How to Start Up a CNA Business
A certified nurse assistant (CNA) is a health care professional who works under the supervision of a registered nurse (RN) or licensed practical nurse (LPN). Find employment through CNA placement agencies until you are ready to work for yourself as a sole proprietor CNA or expand your business to include other CNAs under your direction.
CNA placement agencies assist CNAs in finding per diem work, which refers to short-term, temporary assignments in one or more facilities. As a per-diem worker, you have the flexibility to work when and where you choose. Working in this capacity gives you an opportunity to develop professional relationships that may benefit you when you open your own CNA business.
To register with one or more CNA placement agencies, prepare a professional resume. You can find examples online that help you with formatting and content. Be prepared to provide a copy of your high school diploma (or GED) and a copy of your CNA certification. You should also have names and contact information for three to five professional references.
After you've worked in the field for other people gaining experience and making contacts, you may want to establish your own business as a sole proprietor. A sole proprietorship is a business that is usually owned and operated by a single individual. There's little distinction between you and the business. You're entitled to all the profits, but you're also responsible for all the debts, losses and liabilities.
Forming a sole proprietorship does not require any formal action on your part. You use your Social Security number to file federal, state and local taxes. If you're doing business under a name other than your own ("A-Plus Certified Nurse Assistant," for example), you are required to file a fictitious name with the state. Depending on where you live, this may be called an "assumed name" or "DBA" (doing business as).
Before establishing your own business, you ideally made contacts in the field. Prepare a marketing package that demonstrates your qualifications and experience. Include a resume, copies of certifications, references and testimonials. Visit facilities in person to present your credentials to the individuals responsible for hiring CNAs.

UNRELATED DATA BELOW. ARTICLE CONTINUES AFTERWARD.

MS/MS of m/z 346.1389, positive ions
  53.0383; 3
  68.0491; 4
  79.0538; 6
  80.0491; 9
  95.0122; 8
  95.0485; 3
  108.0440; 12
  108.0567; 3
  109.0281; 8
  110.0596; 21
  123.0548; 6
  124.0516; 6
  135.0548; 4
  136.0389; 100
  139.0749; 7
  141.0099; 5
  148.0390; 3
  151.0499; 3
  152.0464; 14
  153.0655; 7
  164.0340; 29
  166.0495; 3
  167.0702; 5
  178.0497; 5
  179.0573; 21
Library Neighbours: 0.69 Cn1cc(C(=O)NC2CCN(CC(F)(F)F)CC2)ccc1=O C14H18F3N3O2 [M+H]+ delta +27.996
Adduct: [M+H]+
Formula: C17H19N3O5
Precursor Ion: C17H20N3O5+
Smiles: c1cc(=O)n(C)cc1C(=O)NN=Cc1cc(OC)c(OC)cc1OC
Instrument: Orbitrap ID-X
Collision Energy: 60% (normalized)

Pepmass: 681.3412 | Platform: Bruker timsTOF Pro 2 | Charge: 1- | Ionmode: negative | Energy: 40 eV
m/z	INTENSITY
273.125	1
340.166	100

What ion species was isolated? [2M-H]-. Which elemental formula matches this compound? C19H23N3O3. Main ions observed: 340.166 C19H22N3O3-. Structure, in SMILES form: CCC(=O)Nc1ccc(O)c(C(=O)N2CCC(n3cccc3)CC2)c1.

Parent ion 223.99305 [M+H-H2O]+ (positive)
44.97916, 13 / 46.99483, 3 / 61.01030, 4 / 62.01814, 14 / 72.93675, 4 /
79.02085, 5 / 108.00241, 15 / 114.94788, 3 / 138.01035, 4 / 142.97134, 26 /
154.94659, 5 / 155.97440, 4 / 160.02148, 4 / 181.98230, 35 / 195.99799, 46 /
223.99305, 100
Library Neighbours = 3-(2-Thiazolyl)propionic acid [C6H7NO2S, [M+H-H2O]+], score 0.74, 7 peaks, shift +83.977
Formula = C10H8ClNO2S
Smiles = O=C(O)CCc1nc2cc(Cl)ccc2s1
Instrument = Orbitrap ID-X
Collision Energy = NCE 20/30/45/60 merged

The day may come when you want to expand your business to include several additional CNAs who work for you. When that happens, you should change from a sole proprietorship to, most likely, a limited liability company. Then, you are responsible for vetting the potential CNAs who represent your company and making sure they have the right training and certification to work in your state.
CNAs must have a minimum of a high school diploma or GED in addition to the successful completion of CNA training. CNA training is offered through community colleges, medical facilities and trade and vocational schools. The program must be approved by the state's nursing board and the National League for Nursing Accredited Commission (NLNAC).
CNA training programs typically include a combination of classroom instruction and hands-on practice under the supervision of an RN or LPN. Some programs offer the classroom portion online. Depending on the program, training can take between four and 12 weeks. Costs vary but usually include tuition, lab fees, textbooks, uniforms, certification exam fees and the costs for TB testing and a criminal background check.
Requirements for working as a CNA vary from state to state, so be sure to check what's necessary for the state where you plan to run your business. Visit the website of RegisteredNursing.org, locate the map of the United States and click on your state. You get information on board-approved programs, costs and average salaries.
Upon successful completion of training, CNAs pass a two-part examination. The written portion, performed in a group setting, usually consists of multiple-choice questions that must be answered within a 90-minute time frame. The second portion of the certification exam, on clinical skills, is scheduled individually with a single test proctor or observer. The candidate must correctly perform four randomly selected skills within a 30-minute time frame.
CNAs work in a variety of settings, including personal residences, hospitals, nursing homes, assisted living facilities and adult care facilities. Duties can vary, depending on where you work, but typically include the following:
- Assisting patients with basic living activities
- Listening to the health concerns of patients and recording them in notes for RNs
- Measuring vital signs
- Tending to patient issues and problems, such as wound care